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It goes without saying that the legal profession played a huge role in the development and growth of the administrative state. I reviewed some history about that growth in my last post, which dealt primarily with the Supreme Court’s recent ruling in West Virginia v. EPA. It’s certainly clear that courtrooms have served as venues for many of the steps in creating the federal Leviathan we know too well today. So has a large representation of attorneys in Congress. Environmental law? Tax law? Antitrust? Labor law? Civil Rights? Bank regulation? The examples and sub-examples are numerous, and while all might have laudable dimensions, there is no question that all present lucrative opportunities for attorneys… and for manipulative abuses. The burgeoning domain of administrative law enforced and adjudicated by federal agencies was itself a by-product of growth in the array of economic and social regulation, and it too was abetted by the legal profession. Moreover, it’s not inaccurate to say that the active rent-seeking efforts of private special interests, which undergird the “demand” for public intervention and regulation, are likely as not to have been spearheaded by corporate legal departments.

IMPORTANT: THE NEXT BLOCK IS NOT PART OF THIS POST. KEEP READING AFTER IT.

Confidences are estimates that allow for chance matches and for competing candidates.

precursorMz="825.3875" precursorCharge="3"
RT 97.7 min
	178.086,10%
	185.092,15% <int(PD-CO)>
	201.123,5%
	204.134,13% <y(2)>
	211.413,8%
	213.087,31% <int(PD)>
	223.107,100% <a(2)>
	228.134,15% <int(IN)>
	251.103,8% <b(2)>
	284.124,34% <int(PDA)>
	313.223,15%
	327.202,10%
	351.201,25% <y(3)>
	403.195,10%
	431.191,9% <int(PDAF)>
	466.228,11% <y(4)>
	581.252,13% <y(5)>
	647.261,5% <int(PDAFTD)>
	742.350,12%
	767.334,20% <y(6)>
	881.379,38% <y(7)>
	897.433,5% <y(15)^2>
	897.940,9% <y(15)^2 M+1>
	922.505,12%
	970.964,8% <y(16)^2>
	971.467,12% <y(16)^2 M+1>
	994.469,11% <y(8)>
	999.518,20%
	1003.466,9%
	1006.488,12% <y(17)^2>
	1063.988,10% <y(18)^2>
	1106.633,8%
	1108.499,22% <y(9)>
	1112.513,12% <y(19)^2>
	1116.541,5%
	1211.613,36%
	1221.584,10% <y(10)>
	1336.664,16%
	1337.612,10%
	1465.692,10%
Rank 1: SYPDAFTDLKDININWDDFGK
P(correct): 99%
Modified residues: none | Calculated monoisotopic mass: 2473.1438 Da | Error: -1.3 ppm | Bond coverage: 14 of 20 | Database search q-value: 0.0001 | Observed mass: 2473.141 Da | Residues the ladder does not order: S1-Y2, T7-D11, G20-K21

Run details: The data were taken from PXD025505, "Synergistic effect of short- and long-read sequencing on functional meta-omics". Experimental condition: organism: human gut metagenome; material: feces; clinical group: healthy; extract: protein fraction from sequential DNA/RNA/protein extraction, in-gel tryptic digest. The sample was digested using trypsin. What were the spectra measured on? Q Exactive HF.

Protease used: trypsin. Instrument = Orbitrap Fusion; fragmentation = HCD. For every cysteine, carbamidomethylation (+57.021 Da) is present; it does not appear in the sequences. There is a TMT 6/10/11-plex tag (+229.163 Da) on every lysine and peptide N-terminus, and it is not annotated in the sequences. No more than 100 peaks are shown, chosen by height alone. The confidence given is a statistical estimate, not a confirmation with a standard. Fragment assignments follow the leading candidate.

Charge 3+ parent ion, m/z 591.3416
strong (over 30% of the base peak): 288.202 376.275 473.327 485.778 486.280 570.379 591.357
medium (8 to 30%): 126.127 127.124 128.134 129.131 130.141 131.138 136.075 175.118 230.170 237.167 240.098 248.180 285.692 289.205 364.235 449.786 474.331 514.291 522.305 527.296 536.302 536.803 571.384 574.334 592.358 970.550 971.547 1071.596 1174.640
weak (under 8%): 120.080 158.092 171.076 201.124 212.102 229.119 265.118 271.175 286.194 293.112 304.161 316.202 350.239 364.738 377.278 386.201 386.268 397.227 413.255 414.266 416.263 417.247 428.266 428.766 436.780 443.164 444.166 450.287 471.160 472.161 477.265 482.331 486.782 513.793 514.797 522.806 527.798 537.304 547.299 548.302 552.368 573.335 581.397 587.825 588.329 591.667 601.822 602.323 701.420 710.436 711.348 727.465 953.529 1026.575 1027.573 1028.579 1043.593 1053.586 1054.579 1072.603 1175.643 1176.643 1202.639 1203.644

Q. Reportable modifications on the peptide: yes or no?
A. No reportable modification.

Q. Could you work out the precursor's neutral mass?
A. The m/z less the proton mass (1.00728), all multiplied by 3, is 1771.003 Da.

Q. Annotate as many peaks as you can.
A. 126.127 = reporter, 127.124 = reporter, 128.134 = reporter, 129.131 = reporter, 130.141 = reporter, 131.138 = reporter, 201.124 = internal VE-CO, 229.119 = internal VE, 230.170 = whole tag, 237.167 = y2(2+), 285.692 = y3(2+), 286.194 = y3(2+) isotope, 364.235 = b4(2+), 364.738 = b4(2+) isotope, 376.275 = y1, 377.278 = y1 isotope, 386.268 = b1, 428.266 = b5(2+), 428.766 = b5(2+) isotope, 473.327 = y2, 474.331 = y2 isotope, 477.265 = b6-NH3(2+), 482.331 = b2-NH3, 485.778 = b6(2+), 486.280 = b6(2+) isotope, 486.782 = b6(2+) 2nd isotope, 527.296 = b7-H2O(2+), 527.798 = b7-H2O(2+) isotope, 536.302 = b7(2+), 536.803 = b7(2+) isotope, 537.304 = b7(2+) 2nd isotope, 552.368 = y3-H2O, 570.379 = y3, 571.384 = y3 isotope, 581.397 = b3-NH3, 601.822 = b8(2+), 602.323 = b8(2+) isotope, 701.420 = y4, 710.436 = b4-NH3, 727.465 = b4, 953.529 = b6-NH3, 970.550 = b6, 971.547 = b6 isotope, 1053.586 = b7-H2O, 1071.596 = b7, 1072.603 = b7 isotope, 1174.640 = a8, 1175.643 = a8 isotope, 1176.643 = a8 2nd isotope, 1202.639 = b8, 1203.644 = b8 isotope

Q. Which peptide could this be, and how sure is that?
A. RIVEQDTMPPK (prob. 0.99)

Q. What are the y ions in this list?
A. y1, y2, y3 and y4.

Ex post losses of various kinds are effective drivers of public intervention. Obviously, trial attorneys seek redress against various harms to clients who come their way, and they manage to stretch monetary damages to absurd levels. Public intervention, however, often takes the form of ex ante risk avoidance, and attorneys frequently take lead roles in agitating for ever-greater precautions against risk. A key characteristic of these measures is that they tend to be zero- and even negative-sum in nature. That is, in this kind of world, it is not atypical for one person’s gain to be less than another’s loss. This dynamic creates a formidable obstacle to economic growth.

Country Club Subversives

John O. McGinnis puts all this into a tidy nutshell in “Lawyers for Radical Change”:

Since the birth of the modern regulatory state, lawyers are no longer primarily the allies of commercial classes, as they were in the early republic, but instead the technocrats and enablers of regulation and redistribution. The more the nation intervenes in economic affairs to regulate and redistribute, the greater slice of compliance costs and transfer payments lawyers can expect to receive. Thus, they cannot be counted on as supporters of property rights or even of a stable rule of law. Their interest lies frequently in dynamic forms of legal transformation and the uncertainty they bring. Far from supporting a sound, established social order, they are likely to seek to undermine it.

McGinnis highlights the legal profession’s remarkable transition from once-active guardians of personal liberty, property rights, and the rule of law to active agitators for a nation grounded in non-productive rent seeking. The populist penchant for “do-something-ism” in response to every perceived risk, injustice, or grievance plays right into their skill set. And there are vast opportunities for attorneys in regulatory and fiscal matters. Compliance and legal work-arounds are enormously profitable to attorneys, to say nothing of the many forms of litigation. In all cases, one might say, “follow the fees”.